Can modern matchmakers make you a match?
Matchmakers are a throwback to a quainter time, but Three Day Rule CEO Talia Goldstein, 34, takes a modern approach.
“The ‘three-day rule’ [to contact someone after a date] is a line from ‘Swingers.’ I don’t think there are rules anymore,” Goldstein said. “You know if somebody got your text.”
Today’s challenge isn’t knowing when to text back — it’s finding time for romance in the first place. “People are working more and more, then they wake up in their mid-thirties and realize they should prioritize their love life,” Goldstein says.
Three Day Rule launched here this week, just in time for holiday parties and Thanksgiving with the auntie who really wants you to meet someone nice. The dating service allows busy clients to outsource romance to professional wooers.
The Los Angeles-based company is backed by Match.com, and Goldstein pulls from the online dating site’s pool to find matches. But she and her team also host mixers and attend networking soirees, prowling for paramours.
“I’ll walk up to someone and say, ‘Are you single?’ I don’t make small talk. I’ll tell them I’m a matchmaker and have amazing clients. Almost always, they’ll meet with me. I could match them with the love of their life,” she says.
Goldstein and team then arrange an hour-long screening over coffee before making introductions to a client.
Though many singles have gotten used to using free dating apps and swiping right for a match, true love doesn’t always come cheap. In this case, for example. Three-month packages cost a cool $3,500, which includes a compatibility assessment, vetting for each date, and feedback after each rendezvous. Six-month packages — with services like professional photography and a personal styling session — will run you $5,000.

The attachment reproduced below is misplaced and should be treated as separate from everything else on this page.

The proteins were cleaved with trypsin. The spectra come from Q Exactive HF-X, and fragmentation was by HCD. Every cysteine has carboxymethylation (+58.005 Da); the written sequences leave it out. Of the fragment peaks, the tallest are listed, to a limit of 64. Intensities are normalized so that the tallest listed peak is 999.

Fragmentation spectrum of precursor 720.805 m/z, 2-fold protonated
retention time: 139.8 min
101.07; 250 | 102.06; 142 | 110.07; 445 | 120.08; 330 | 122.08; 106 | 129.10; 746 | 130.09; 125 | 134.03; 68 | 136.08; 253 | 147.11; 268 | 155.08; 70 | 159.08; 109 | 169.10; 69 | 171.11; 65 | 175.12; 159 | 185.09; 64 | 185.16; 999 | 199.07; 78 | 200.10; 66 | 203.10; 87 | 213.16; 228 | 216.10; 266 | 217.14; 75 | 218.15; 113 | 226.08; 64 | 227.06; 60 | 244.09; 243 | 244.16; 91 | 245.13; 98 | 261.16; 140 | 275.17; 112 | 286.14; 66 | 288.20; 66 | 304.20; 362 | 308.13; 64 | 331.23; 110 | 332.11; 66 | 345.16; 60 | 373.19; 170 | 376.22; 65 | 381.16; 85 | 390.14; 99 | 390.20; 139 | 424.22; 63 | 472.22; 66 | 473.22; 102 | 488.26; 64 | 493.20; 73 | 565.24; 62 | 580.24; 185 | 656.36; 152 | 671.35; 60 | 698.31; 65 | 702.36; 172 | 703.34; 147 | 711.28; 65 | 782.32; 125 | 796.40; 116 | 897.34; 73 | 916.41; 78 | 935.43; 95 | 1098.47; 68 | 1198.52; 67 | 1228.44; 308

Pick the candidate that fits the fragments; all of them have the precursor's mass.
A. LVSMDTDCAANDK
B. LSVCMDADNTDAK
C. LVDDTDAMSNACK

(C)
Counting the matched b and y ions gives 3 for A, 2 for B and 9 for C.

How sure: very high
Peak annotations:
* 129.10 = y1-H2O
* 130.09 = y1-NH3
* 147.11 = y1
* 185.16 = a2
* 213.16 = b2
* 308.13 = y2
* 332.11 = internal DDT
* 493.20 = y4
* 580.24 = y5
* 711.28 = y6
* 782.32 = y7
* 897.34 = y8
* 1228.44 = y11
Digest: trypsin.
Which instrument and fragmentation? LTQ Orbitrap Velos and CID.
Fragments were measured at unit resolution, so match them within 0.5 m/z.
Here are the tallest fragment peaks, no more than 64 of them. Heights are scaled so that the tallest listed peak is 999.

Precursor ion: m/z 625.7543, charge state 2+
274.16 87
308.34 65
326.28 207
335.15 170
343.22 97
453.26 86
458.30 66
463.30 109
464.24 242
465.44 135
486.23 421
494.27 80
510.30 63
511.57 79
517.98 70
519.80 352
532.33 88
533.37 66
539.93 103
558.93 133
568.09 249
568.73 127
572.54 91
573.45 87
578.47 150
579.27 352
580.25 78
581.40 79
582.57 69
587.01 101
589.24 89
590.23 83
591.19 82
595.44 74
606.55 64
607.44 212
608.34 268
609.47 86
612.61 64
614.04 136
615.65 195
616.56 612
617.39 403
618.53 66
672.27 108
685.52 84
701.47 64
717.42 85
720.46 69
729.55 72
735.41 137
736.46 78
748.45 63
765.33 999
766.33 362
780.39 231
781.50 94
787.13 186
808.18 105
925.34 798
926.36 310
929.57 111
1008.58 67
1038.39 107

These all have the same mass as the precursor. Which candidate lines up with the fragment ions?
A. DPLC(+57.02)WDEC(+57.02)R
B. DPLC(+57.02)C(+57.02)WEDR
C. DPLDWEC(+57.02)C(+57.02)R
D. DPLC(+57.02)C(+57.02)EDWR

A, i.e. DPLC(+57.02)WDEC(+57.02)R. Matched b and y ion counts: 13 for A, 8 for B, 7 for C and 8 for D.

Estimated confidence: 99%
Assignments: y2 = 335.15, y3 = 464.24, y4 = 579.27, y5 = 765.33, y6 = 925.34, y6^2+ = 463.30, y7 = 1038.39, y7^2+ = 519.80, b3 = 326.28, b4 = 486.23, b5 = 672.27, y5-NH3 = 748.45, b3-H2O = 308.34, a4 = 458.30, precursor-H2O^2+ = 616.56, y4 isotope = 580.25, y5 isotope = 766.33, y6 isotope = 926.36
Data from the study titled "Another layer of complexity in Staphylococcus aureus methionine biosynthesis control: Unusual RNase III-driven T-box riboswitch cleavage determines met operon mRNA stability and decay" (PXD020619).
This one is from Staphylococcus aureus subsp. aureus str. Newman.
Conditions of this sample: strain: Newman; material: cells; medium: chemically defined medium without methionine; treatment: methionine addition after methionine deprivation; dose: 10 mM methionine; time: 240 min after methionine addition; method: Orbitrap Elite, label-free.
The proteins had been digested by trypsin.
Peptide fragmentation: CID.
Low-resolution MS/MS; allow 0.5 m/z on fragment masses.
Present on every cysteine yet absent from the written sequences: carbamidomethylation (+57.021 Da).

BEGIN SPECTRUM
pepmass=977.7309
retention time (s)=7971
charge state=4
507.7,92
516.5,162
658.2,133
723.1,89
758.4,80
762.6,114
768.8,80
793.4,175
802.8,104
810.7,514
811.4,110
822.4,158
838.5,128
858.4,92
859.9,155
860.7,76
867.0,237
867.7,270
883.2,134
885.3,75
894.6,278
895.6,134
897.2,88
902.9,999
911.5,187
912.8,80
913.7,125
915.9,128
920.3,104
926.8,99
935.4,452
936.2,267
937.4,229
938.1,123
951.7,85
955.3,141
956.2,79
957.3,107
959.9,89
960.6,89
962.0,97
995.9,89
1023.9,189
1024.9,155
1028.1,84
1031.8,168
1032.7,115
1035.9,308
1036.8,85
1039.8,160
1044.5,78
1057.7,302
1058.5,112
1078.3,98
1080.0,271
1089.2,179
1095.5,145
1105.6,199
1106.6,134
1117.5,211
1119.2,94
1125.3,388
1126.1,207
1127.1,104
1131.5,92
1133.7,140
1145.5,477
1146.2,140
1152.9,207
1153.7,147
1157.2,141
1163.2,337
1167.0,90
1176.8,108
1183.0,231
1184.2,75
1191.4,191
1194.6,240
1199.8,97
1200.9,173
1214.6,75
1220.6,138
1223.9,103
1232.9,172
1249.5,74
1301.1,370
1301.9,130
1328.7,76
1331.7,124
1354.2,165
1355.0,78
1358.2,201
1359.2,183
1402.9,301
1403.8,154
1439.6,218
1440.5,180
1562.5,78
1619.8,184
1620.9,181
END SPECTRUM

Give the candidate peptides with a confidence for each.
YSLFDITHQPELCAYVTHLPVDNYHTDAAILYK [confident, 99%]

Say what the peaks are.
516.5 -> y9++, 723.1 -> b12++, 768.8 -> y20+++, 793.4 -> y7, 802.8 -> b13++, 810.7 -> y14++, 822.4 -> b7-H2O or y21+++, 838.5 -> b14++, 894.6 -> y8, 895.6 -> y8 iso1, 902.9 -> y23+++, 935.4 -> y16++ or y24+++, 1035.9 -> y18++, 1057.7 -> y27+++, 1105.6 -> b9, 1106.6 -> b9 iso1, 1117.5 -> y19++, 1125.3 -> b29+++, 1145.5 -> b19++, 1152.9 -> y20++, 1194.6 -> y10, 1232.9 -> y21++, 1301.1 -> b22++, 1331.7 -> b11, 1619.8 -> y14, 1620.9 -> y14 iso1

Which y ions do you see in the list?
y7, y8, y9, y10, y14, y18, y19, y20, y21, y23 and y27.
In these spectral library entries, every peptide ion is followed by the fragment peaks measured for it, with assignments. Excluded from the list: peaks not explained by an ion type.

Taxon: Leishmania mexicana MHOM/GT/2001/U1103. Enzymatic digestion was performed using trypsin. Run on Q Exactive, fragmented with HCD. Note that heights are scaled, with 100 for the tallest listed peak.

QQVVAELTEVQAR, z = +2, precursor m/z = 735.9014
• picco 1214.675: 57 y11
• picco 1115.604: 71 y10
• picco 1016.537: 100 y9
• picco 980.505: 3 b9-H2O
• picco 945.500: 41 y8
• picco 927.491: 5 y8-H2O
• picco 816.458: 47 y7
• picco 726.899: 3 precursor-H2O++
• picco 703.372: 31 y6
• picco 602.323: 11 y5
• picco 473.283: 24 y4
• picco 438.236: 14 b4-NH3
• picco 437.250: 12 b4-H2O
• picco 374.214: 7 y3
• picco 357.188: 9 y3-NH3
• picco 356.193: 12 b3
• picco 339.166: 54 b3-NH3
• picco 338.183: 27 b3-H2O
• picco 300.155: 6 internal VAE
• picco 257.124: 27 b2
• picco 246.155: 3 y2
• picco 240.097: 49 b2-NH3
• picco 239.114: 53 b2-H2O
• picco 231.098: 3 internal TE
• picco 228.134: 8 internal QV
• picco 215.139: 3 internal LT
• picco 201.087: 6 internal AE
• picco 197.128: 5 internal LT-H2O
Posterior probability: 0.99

McKenzie Faucher, Three Day Rule’s local matchmaker, thinks it’s worth it, of course. The 27-year-old Back Bay resident dated here for years before marrying in August, and she’s constantly looking for matches.
Q. What’s challenging about Boston’s dating scene?
A. It can be pretty tough in Boston, especially for an outsider, someone who just moved here for a job or graduate school, which is what I did. The roots in Boston, historically and socially, are very deep. It can be hard to crack into those circles. It takes time. At the same time, Boston has such an incredible population of singles who are professionals—very successful, driven people.
Q. What’s hard about modern dating in general?
A. A big problem is not connecting with someone who has a mutual goal of being in a serious relationship. Matchmaking can cut through all of that and make it more efficient. There are so many hardworking, busy professionals here. Finance is huge. Work-life is intense. There are a lot of doctors as well, and we all know doctors work around the clock.
Q. What do you ask potential matches when screening them?
A. What brought you here? Why do you feel ready to find someone? We ask about family history: Are your parents married, are you close to your family, do you have siblings? We also tackle tough questions that are uncomfortable to ask on a first date: Do you want kids? Are you planning on staying in Boston? We also dive into dating history: What worked in your past, what didn’t?
Q. Where do you find potential matches?
A. Anywhere from the line at the grocery store to events that I research and go to throughout the week. For example, this week I’m going to a networking event at the Vault, and even something as particular and specific as a Jewish MBA mixer at Sonsie.
Q. What’s an ideal Boston date?
A. There’s a new place called Liquid Art House. It’s a combination between a modern art exhibit and a cool restaurant. That’s a fun one. Another one I’d recommend, especially in the summertime, is the Seaport. The Legal [Harborside] roof deck is awesome. It has an amazing view of Boston and it’s right on the water.
Q. Any dating advice?
Have an open mind. Don’t be picky about every single thing. Don’t go in with a checklist. Know what’s a deal-breaker and what’s not.